Never Be

Standing in the corner with the umbrellas and the hat-rack is an old rolled-up map of places the old woman has never been. She sits and rocks in her chair in front of the television that has been broken since 1967 and stares at the window behind her left shoulder and the silhouette of her figure  reflected in the rounded screen before her. The dials are dusty and the buttons are cracked with age. The plug is melted to its socket from the time a bad power outage sent a surge through the wires and sparks flew everywhere.

The old woman’s cheeks are sunken in and her shapeless knit hat is askew. She chews her bottom lip in a rhythmic motion that matches her rocking, and she counts. She counts the steps it takes to get from her chair to the kitchen, and from the kitchen to the post-box outside. She counts the steps it takes to get to the store in town and to the bus stop that takes to the city and to the music hall in the city where she saw the young man with the broken tooth and the newspaper hidden in his jacket and the glasses fitting his face lopsidedly. She counts how long it would take her to find her address book and run her finger down the alphabet to find his name; how long it would take to get a grip on the page and how long it would take to flip to it without ripping any of the pages in between. She counts the teeth left in her head and the days that have passed since her children have visited.

She counts wrong, often. She loses the thread between four-hundred twenty-seven and four-hundred twenty-eight. Sometimes she skips numbers, going from one thousand and one to twelve-thousand fourteen without a pause.

Her door is unlocked and she waits for the cowled figure she was promised in childhood. She remembers pictures of hourglasses and the fear of other girls looking at the scythed man beside them in the tarot cards. She knows exactly what she will say if he ever shows up. She will complain, and ask why he didn’t come when she could still take a step, a dance, a twirl. He will have to carry her out now, she’ll point out, and what, she’ll say, is the point of that.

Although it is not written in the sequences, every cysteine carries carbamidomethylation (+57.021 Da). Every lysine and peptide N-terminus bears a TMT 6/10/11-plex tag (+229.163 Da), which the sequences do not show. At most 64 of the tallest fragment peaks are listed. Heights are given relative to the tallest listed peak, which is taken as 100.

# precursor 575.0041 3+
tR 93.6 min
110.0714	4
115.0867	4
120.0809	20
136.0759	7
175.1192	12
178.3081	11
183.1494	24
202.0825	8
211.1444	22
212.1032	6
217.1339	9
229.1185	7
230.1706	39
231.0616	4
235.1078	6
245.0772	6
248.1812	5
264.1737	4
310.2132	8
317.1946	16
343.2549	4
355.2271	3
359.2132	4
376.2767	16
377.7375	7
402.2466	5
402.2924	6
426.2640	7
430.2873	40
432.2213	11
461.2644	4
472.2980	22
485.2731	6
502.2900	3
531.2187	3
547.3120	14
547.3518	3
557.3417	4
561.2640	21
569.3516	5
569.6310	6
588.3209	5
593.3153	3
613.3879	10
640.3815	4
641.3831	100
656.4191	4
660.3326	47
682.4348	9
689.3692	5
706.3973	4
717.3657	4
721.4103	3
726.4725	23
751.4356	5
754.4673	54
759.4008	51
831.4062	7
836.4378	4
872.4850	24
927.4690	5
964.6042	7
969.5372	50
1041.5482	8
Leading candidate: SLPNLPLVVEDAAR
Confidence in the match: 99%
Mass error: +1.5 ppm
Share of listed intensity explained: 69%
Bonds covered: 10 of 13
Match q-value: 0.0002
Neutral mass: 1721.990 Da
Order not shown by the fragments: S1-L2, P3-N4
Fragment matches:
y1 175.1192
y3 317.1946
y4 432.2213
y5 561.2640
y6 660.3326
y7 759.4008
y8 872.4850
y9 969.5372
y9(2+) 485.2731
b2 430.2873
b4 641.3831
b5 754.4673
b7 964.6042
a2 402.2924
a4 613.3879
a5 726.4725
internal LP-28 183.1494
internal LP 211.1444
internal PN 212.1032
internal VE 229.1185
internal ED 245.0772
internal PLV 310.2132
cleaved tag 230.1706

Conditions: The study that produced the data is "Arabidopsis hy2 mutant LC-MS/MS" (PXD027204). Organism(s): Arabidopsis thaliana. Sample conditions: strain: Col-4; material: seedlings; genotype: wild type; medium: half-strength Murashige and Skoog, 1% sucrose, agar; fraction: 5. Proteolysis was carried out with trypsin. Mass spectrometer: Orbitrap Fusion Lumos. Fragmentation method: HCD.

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Even with Good Reason

Crammed in a corner of a booth, Marta watched the flurry of snow outside obscure the street. There were two people she didn’t know sitting across from her.   The storm had ushered everyone inside and the owners didn’t want to kick anyone out. It was uncomfortable – Marta was a reporter, used to talking to people, but she was also used to being prepared. Being invaded by this couple made her feel as if she was back home.

They were bickering. It was whispered – hissed, really. Marta kept wanting to wipe nonexistent spit off her face. She tried hard not to look at them, but her plate was empty and her book was too dense to concentrate on in the louder-than-usual bustle.

Another similarity to home, that overcrowded air. Different, though, was the fact that the diner seemed to have been invaded, whereas home had never been any different. She clenched her fist and caught the couple staring at it. She took it off the table and hid it in her lap, turning a page of her book with the other hand even though she hadn’t taken in anything on the previous page.

She glanced out again. There was no one in the street that she could see, but then they might be behind the first or second or third curtain of snow.

There were a million reasons for why she was sitting alone – more alone than she’d have felt if there was no one else at the table with her – and at least half of those were reasonable. But a deep, black rage bubbled inside her and she had to put her book down to be able to clench her other fist in her lap.

“S”

Whenever she looked out her window, she saw a big “S” on the red brick building across from her. Just one letter, a simple one, with a serif on either end. It wasn’t the most innocent or joyful of letters; “snakes” and “sadness” and “sordid” all began with it, and she couldn’t help thinking of those and other harsh words whenever she looked at her “S.”